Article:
Cumberland, Dauphin, Perry commissioners highlight need for transportation funding, tax relief
Commissioners from the Capital Region on Tuesday tackled two of the perennial issues in Harrisburg — transportation infrastructure funding and property tax relief — during the annual State of the Region Address.
Cumberland County Commissioner Jim Hertzler, along with his colleagues from Dauphin and Perry counties, stressed the importance of state lawmakers passing a transportation bill.
“Like it or not, we need to do something,” said Perry County Commissioner Brenda Benner.
The Senate passed a bill, while the House has not. The former’s bill would invest more than $2.5 billion in infrastructure over five years. It would generate the additional revenue by uncapping the oil company franchise tax levied on the wholesale price of gasoline and diesel over three years as well as inflationary increases in license and vehicle registration fees for drivers.
A $100 surcharge dedicated to transportation also would be added to motor vehicle code violations, with fines increasing for certain traffic violations.
Hertzler and Dauphin County Commissioner Jeff Haste voiced support for a user fee or another funding model that doesn’t rely on the existing gas tax formula, which was called outdated and inadequate.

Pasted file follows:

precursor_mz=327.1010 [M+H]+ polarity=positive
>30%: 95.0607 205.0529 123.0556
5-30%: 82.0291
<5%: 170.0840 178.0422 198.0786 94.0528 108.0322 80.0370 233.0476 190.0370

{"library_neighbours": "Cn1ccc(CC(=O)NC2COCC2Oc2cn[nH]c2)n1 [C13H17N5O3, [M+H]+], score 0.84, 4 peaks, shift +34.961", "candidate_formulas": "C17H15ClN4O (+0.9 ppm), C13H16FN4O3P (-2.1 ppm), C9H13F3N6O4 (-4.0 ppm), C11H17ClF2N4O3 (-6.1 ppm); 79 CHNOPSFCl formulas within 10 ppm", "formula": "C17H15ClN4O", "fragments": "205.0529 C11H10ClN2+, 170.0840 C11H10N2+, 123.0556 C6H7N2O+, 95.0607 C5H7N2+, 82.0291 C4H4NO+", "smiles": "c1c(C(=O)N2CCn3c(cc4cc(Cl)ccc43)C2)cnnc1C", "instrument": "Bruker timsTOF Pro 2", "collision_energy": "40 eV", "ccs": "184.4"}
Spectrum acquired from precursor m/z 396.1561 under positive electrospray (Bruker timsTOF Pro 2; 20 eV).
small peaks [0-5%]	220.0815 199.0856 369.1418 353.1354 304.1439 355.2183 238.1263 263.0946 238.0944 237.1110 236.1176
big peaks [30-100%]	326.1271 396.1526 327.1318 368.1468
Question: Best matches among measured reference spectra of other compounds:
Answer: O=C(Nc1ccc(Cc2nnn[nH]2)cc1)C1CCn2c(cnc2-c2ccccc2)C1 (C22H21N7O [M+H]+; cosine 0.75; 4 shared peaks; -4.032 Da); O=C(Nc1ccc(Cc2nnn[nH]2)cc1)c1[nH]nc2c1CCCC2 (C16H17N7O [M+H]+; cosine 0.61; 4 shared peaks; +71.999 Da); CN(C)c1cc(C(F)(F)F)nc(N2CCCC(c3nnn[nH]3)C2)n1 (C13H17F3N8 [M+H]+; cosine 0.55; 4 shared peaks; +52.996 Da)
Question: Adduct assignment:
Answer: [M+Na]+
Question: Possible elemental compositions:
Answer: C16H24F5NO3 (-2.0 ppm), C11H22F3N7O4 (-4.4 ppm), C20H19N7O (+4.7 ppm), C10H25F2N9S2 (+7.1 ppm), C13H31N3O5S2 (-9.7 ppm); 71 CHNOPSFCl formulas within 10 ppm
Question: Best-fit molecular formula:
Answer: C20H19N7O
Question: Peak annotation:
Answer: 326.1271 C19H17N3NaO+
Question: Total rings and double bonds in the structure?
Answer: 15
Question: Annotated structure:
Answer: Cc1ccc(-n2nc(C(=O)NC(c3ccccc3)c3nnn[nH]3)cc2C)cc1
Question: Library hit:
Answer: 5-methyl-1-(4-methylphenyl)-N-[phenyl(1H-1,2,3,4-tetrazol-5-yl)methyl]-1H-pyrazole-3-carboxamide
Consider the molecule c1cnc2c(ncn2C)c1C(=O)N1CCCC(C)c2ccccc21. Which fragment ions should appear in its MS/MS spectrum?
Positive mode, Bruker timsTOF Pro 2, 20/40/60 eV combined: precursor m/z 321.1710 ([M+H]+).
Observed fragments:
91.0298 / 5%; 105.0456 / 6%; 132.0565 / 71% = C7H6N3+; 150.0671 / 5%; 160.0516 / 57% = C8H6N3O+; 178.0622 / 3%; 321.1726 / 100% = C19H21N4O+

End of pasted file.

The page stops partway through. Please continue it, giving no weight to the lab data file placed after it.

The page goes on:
Congress should allow states to toll interstate highways to generate new revenue, Hertzler said.
On the issue of tax relief, Hertzler rehashed his support for an optional 1 percent county sales tax that would be used solely to reduce property taxes.
There is always concern that neighboring counties wouldn’t enact the tax, which could hurt businesses in those counties that have the tax. Haste called the optional part a “teaser” and something that doesn’t address the problem.
“It will adversely affect business,” he said.
On large-ticket retail items such as cars, the tax could be structured like the one in Allegheny County where the tax is paid where the vehicle is registered and not where it is purchased, Hertzler said.
He also advocated for a more regional approach to enacting the sales tax, if it were an option for counties.
Benner said it was “probably not” something she would support at this time.